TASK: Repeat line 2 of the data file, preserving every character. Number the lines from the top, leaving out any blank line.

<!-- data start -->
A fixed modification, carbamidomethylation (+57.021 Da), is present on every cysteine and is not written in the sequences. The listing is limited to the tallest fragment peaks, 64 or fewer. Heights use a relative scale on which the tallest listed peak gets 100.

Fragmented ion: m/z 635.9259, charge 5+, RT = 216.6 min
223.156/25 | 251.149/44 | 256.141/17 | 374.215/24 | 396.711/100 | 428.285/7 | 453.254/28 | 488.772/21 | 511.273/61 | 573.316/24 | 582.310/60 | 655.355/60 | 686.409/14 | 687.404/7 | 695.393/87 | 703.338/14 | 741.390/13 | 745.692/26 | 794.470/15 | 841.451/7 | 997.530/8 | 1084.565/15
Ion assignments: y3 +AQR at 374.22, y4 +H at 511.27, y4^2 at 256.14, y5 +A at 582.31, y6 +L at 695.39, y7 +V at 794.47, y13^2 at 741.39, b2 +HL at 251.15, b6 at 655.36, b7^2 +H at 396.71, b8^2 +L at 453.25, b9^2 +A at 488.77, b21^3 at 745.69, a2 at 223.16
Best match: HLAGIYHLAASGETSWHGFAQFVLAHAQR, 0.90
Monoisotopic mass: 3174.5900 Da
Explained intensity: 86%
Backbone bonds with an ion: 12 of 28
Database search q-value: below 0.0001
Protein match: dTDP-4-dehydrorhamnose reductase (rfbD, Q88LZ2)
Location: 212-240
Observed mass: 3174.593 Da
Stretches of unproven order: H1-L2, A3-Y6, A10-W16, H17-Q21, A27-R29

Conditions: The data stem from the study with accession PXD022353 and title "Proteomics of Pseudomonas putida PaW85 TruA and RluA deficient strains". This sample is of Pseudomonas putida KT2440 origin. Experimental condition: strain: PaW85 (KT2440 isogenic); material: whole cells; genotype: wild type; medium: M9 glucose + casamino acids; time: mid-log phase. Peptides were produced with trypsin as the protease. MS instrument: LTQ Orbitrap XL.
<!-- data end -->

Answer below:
Fragmented ion: m/z 635.9259, charge 5+, RT = 216.6 min